(Click here for the original abstract)
Unfortunately this research has not been formally published (in a peer-reviewed fashion or otherwise), so many of the details regarding the study are unknown to us. The implications, however, are very interesting and exciting. It would be a worthwhile endeavour for the study to be independently replicated.
But there was a study published last week that raised some interesting possibilities regarding a role for Helicobacter pylori in the onset of Parkinson’s disease:
Title: Augmentation of Autoantibodies by Helicobacter pylori in Parkinson’s Disease Patients May Be Linked to Greater Severity.
Authors: Suwarnalata G, Tan AH, Isa H, Gudimella R, Anwar A, Loke MF, Mahadeva S, Lim SY, Vadivelu J.
Journal: PLoS One. 2016 Apr 21;11(4):e0153725.
PMID: 27100827 (this research article is OPEN ACCESS if you want to read it)
The researchers in this study took blood from 30 Helicobacter pylori-positive people with Parkinson’s disease and 30 age- and gender-matched Helicobacter pylori-negative people with Parkinson’s disease. They then analysed the blood for autoantibodies (we’ve discussed these before in a previous post). Interestingly, some of the autoantibodies that were found to be elevated in Helicobacter pylori-positive group included antibodies that recognize proteins essential for normal brain function (such as Nuclear factor I subtype A (NFIA), Platelet-derived growth factor B (PDGFB) and Eukaryotic translation initiation factor 4A3 (eIFA3)). This suggests that Helicobacter pylori may be causing the immune system to attack proteins that are required, thus making people with Parkinson’s more vulnerable.
Finally, back to Miss Elder’s passage in her book ‘Gut’:
In the passage at the start of this post, we would suggest that Miss Elders may have been referring to ‘Lytico-bodig’ (also known as amyotrophic lateral sclerosis-parkinsonism-dementia complex (ALS-PDC) – coined by Hirano and colleagues in 1961). ALS-PDC is a neurodegenerative disease of unknown causes that exists in the United States territory of Guam. In fact, during 1950s, it was one of the leading causes of death for the Chamorros people of of Guam.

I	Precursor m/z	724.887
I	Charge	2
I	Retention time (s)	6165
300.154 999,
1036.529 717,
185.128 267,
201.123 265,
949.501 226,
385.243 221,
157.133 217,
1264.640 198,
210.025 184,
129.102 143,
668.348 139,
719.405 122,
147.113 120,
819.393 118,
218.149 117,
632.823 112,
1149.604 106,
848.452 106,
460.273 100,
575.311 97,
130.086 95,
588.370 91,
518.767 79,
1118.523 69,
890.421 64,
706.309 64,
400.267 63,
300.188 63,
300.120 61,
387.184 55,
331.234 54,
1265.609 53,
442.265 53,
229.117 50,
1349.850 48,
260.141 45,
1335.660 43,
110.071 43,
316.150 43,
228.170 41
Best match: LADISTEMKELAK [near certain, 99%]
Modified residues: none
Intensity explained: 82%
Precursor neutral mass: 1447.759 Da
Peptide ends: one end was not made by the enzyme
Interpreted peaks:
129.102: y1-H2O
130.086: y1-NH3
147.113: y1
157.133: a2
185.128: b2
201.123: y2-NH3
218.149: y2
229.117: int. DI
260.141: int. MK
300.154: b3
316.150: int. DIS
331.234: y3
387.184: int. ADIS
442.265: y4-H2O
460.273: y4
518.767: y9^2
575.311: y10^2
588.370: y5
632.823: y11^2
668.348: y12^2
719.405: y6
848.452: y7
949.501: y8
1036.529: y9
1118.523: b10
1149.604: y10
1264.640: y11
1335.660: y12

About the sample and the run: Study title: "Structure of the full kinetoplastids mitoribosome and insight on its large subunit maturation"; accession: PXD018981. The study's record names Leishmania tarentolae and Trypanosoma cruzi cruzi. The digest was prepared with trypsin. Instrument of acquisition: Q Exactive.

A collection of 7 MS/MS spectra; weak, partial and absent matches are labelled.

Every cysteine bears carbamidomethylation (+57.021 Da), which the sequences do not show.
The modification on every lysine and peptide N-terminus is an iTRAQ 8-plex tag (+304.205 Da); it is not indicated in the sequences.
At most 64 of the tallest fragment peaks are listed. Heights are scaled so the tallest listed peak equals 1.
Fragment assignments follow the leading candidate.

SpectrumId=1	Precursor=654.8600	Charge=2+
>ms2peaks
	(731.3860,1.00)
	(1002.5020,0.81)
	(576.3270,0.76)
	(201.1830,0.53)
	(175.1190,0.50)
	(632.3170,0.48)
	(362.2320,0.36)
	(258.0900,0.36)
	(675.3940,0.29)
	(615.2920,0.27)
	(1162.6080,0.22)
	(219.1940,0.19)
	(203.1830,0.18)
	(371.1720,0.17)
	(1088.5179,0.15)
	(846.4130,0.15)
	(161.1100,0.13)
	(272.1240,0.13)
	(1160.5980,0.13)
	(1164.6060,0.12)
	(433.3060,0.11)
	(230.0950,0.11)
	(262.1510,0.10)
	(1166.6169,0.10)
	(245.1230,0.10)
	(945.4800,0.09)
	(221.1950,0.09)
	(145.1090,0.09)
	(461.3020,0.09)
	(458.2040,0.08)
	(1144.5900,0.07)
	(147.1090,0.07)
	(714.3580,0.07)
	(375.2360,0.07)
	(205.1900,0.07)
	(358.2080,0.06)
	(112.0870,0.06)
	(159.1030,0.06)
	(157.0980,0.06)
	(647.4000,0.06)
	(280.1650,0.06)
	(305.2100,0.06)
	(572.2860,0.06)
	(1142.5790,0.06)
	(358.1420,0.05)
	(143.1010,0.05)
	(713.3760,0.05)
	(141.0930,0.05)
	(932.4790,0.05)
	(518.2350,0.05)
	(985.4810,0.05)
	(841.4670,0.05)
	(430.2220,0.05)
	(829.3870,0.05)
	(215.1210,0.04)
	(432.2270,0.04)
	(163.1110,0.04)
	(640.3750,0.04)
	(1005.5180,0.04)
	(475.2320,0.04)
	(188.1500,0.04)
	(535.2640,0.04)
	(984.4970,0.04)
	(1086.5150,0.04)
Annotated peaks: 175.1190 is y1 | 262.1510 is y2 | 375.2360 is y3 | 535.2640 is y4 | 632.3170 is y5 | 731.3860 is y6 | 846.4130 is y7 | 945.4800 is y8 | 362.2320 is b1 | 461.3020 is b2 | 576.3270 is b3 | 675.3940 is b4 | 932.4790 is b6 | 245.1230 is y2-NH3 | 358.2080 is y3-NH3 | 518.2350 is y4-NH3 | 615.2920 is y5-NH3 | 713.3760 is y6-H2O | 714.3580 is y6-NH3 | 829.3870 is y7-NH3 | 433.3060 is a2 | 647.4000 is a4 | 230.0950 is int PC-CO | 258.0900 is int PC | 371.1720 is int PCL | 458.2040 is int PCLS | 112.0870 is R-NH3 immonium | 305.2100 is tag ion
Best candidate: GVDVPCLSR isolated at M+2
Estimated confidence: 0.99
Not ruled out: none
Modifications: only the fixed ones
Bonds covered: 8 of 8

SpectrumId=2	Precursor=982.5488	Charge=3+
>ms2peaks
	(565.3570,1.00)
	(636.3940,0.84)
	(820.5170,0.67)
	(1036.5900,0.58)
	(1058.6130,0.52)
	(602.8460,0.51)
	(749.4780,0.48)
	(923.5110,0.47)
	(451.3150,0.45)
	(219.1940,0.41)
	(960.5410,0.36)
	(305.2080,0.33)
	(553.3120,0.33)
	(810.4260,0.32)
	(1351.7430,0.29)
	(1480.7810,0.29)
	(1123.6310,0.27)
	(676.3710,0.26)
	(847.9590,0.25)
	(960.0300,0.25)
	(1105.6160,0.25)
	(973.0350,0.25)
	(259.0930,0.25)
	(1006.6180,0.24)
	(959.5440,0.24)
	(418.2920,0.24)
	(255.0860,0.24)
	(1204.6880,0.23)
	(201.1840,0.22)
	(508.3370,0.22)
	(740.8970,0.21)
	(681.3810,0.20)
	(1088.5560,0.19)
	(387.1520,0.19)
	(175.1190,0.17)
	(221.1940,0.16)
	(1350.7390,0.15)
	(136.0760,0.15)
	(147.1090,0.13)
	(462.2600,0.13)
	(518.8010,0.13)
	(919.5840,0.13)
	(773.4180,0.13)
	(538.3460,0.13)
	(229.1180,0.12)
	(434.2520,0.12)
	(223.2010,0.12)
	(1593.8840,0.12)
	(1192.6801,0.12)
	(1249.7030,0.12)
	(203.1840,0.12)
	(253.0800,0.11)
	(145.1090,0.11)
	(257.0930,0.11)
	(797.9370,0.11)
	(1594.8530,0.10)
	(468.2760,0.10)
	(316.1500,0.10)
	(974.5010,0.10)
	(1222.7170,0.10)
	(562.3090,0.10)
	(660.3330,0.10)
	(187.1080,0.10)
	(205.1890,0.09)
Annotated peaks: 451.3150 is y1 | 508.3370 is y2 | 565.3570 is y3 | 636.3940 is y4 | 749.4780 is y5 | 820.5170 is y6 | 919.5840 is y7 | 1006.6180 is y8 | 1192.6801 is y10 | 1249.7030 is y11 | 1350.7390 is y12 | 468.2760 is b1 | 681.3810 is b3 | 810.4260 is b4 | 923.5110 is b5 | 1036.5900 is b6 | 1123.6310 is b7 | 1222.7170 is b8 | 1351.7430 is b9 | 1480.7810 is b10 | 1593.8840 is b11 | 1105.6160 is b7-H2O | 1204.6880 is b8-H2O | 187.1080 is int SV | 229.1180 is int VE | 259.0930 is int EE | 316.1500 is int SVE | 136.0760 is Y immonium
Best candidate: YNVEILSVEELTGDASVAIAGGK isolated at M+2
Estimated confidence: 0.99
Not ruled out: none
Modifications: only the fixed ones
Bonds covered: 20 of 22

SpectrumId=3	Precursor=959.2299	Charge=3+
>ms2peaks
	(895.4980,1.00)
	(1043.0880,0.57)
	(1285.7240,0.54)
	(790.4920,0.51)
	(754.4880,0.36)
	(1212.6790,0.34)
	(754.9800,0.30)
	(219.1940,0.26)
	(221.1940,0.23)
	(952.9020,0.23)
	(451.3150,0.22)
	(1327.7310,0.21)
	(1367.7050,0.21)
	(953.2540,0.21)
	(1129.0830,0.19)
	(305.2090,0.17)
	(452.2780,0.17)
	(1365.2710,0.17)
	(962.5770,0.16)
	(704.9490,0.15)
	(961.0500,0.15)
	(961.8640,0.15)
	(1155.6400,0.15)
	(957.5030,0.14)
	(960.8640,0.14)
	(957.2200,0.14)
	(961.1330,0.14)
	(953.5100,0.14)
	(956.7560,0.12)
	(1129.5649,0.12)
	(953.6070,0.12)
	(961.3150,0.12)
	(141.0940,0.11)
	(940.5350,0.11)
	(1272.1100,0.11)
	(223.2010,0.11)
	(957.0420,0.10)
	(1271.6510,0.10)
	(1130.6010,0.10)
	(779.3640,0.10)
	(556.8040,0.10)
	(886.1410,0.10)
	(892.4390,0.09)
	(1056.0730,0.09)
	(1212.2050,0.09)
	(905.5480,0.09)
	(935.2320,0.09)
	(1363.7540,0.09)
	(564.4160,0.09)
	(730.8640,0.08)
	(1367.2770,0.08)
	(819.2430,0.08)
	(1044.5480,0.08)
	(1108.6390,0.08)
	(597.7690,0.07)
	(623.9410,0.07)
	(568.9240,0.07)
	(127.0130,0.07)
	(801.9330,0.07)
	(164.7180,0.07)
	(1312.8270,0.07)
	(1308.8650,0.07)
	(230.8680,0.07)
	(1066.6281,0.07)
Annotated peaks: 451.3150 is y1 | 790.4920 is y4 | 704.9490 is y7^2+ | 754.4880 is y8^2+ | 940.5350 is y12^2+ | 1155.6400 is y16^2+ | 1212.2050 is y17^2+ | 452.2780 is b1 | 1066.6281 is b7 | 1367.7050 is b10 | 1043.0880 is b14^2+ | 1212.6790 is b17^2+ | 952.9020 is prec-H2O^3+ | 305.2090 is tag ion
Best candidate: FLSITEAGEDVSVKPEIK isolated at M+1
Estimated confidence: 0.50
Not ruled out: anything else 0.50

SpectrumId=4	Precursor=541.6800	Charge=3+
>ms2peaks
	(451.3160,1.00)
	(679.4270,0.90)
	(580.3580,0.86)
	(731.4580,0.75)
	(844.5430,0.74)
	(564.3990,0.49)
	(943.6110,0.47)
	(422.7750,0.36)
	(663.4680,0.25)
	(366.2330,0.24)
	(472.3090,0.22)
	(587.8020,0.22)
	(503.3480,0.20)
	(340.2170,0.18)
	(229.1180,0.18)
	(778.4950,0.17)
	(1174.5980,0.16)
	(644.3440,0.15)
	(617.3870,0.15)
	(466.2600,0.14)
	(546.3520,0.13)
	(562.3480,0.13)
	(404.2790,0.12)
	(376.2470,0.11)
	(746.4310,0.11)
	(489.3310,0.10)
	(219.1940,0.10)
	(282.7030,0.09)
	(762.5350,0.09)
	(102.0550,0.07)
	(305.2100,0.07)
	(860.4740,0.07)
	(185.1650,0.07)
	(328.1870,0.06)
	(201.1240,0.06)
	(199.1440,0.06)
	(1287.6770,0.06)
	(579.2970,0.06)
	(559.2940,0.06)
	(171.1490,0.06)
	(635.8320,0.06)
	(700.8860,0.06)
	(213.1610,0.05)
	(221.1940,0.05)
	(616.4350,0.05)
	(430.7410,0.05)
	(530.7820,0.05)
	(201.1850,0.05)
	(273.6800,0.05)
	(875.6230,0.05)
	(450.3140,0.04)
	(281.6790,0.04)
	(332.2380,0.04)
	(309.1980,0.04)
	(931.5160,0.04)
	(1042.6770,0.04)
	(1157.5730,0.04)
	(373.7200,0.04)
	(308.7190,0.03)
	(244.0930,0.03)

As the name suggests the disease has elements of several neurodegenerative conditions, and it is considered a separate condition to Parkinson’s disease. There is no treatment for ALS-PDC. The Parkinsonian drug L-DOPA alleviates only some of the symptoms of ALS-PDC, and window of efficacy is a lot shorter (only 1-2 hours) than that of Parkinson’s disease. ALS-PDC occurs within families, but no genetic connection has been found yet, so most scientists believe it is predominantly environment-based.
β-Methylamino-L-alanine (BMAA), is a neurotoxin produced by a bacteria called cyanobacteria and it has long been considered the culprit behind ALS-PDC. Miss Elders is correct that cycad seeds contain high levels of BMAA, and so too do animals that like eating the fleshy covering of the cycad seeds, such as flying foxes. Flying foxes were a popular dinner in Guam, but little did those consuming the meat realise that their meal probably contained high levels of BMAA. One theory of ALS-PDC causation is basically ‘Eat enough of those dinners across a lifetime and…’. But this theory is not supported by the evidence – flying foxes have been hunted to near extinction in Guam, but the rates of ALS-PDC have disappeared in parallel.
It is also interesting to note that high concentrations of BMAA are present in shark fins. Ignore any comments about the ‘libido enhancing properties’ and avoid shark fin soup.
While we here are very excited by the largely unexplored depths the gastrointestinal system and of the role that it could be playing in Parkinson’s disease, we think that Miss (soon to be Dr) Giulia Enders’ suggestion that Helicobacter pylori and Parkinson’s disease are intimately connected is a bit flimsy. Certainly unproven.
It is dangerous to write definitely about medically related research as it will often result in some individuals going off and self-testing all manner of different treatments in a desperate attempt to ‘cure themselves’.Sometimes this ‘definitive style’ is the suggestion of the editorial staff, hoping to cause something sensational and sell more books.
We are of the mind that more research is required in order to determine the role of bacteria (not just Helicobacter pylori) in Parkinson’s disease.
Having said all this, we still think that soon-to-be-Dr Enders’ book is a good read!